Dental hygiene and general health

Scientists are discovering more and more about the connections between dental health and the health of our entire body.

If our eyes are the windows of our soul, then our mouth is the main door of our body and teeth can be the windows of our health, according to growing evidence suggesting that there is a strong link between them. Which is something I have been saying as a holistic dentist for many years.

?If scientists are right – and the evidence is increasingly difficult to ignore – our oral health can play an important role in our risk of heart disease, stroke, diabetes, and even the health of a newborn. And this may just be the tip of the iceberg.

“There’s a lot of research out there right now trying to focus on the links between oral health and general health in both directions: poor oral health affecting general health and poor general health affecting oral health,” says Dr. Matthew Hopcraft, president of the Australian Dental Association Victorian Branch Inc.

It’s not surprising, really. The whole body is connected, but for a long time, people and medicine have thought that the mouth is a separate part of the body and that dentists work isolated from the rest of the body. This clearly no longer makes sense, either anatomically or physiologically, since the mouth and teeth are part of you and are connected to the body by a large number of blood vessels and nerve supply, plus all of our food and drinks enter the body through the mouth.


It appears that poor oral health, and in particular the presence of inflammation in the form of gum disease, increases the risk of heart disease as well as stroke. A study by the University of Queensland found that bacteria found in the mouth, and more specifically in infected gums, are the most harmful. The group was able to locate T cells that are reactive to oral bacteria in the arteries of people with atherosclerosis, where damage to the arteries is caused by the accumulation of fatty deposits.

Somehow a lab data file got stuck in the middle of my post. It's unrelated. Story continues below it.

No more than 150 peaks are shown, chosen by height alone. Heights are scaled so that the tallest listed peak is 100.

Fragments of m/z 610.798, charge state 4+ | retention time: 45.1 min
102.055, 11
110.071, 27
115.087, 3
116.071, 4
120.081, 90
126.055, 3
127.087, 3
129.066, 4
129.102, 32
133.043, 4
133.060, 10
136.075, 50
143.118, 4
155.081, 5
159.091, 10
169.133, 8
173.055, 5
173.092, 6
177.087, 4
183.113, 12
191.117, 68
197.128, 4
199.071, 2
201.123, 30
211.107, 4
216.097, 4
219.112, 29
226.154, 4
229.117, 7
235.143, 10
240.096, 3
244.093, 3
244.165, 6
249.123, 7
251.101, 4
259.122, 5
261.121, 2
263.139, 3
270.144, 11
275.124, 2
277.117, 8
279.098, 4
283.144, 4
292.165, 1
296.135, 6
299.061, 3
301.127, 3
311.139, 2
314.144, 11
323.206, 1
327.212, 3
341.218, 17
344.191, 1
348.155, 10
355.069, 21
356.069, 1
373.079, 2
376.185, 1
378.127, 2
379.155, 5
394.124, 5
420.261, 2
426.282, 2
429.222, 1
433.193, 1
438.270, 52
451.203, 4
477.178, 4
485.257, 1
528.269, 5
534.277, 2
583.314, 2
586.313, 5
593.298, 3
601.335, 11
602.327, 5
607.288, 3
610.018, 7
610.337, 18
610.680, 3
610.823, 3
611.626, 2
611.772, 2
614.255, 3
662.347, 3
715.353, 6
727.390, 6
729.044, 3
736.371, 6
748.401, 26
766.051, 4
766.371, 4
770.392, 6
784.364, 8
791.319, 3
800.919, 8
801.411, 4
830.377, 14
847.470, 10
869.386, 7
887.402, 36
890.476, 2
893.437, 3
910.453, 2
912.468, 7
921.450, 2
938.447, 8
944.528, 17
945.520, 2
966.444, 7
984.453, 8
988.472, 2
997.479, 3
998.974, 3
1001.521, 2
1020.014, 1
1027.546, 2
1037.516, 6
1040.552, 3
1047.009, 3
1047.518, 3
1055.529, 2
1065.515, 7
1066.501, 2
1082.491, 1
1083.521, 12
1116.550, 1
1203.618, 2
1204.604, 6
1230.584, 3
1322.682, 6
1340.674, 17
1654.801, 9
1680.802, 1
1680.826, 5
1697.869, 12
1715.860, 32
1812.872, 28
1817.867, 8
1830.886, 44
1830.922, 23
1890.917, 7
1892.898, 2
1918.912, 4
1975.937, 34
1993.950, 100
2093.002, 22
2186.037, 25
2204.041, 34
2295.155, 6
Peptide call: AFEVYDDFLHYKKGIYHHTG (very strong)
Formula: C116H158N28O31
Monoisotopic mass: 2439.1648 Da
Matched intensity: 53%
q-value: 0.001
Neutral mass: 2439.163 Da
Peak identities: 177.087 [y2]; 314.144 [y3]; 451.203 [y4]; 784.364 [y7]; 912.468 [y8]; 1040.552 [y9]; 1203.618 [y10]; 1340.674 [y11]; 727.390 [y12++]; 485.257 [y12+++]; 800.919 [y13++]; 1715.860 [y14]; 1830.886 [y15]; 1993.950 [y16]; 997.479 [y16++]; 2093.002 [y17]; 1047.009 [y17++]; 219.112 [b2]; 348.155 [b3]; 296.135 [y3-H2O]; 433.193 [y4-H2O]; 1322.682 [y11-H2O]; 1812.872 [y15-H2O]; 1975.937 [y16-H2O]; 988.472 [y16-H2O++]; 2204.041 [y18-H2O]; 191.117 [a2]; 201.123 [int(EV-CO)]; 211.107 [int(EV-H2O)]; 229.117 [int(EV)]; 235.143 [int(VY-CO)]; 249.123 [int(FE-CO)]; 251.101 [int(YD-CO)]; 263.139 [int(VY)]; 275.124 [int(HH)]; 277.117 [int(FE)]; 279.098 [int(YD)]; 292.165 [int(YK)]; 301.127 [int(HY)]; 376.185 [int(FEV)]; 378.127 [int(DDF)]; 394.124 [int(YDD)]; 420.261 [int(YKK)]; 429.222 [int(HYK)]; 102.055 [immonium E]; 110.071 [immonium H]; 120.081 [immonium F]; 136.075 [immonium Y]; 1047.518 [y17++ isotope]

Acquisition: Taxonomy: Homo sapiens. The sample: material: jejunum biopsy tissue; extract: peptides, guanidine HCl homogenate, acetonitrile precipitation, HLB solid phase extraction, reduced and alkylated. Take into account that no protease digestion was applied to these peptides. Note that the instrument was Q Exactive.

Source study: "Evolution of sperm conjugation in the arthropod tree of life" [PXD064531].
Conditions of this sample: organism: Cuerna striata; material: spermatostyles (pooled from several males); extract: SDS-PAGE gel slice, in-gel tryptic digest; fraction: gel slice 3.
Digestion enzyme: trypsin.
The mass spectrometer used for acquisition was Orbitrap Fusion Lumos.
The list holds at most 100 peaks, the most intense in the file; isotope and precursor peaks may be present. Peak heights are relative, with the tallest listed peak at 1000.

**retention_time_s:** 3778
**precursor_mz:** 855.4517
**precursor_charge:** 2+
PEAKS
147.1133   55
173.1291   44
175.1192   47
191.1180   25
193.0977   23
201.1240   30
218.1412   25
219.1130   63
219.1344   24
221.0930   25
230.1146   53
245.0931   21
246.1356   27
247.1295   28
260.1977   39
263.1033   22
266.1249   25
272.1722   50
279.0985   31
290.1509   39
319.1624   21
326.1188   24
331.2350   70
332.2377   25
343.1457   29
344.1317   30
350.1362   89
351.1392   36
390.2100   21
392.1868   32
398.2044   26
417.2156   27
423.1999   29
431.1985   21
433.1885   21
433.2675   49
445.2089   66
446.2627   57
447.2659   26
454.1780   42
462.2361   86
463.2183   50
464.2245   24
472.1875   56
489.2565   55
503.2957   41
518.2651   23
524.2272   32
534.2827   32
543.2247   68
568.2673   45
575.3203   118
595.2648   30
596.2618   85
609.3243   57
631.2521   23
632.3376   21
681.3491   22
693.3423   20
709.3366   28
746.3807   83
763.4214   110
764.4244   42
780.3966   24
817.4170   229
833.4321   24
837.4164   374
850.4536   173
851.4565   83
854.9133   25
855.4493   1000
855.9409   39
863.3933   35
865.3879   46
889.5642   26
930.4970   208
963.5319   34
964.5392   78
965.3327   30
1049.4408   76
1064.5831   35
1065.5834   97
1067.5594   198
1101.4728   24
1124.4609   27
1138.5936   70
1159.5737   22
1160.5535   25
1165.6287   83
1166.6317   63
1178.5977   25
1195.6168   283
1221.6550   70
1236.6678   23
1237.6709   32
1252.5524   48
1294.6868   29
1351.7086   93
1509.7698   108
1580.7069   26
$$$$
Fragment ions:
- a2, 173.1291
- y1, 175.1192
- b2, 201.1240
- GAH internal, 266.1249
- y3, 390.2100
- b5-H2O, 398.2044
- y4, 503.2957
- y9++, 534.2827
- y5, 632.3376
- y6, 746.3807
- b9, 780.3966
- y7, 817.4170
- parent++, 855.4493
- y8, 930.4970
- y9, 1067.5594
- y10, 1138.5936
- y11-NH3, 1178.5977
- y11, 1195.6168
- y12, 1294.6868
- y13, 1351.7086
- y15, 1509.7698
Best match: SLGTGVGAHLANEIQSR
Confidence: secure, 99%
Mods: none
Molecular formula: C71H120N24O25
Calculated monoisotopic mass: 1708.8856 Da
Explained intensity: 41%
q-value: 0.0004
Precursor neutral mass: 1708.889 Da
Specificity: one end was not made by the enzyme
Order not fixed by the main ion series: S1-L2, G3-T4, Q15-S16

Finding oral bacteria inside the coronary arteries in people with heart disease is not something you would expect to find, but bacteria from the mouth found in a blood vessel in the heart suggests that this is where the link between gum disease and heart disease comes from. Because the mouth acts as a kind of portal, allowing bacteria to travel through the bloodstream to other parts of the body, especially in a person with gum disease as blood vessels swell and become more permeable, and they are more likely to allow bacteria or bacterial toxins from infected gums to enter the bloodstream where they travel to other parts of the body.

Our gums are too often neglected, even though the health of your gums can be just as important as the health of your teeth. In fact, it can be difficult to have healthy teeth without healthy gums.


Less is known about the relationship between gum disease and diabetes, but the evidence is increasing. People are now starting to do research and understand the links much more closely and it seems that there may be a link between gum disease and diabetes, but it is probably more the other way around. Therefore, people with diabetes are at greater risk of developing gum disease or gum disease that becomes more aggressive and causes more problems due to the altered immune response experienced by people with diabetes that makes them more susceptible to the bacteria that cause gum disease. Poorly controlled diabetics often have problems with the microvascular system, so small blood vessels tend not to function as well, which affects how the gums respond and heal to gum disease.

Treating gum disease can help with diabetes as if it could control gum disease; diabetes becomes easier to control. Diabetes is much more difficult to control if there is a continuous connection.


The effects of dental health can even be passed from mother to child. Gum disease or gingivitis is associated with higher rates of preterm birth, so it is important to make sure that pregnant women have a visit to the dentist to treat any problems.

Eddie S. Roberts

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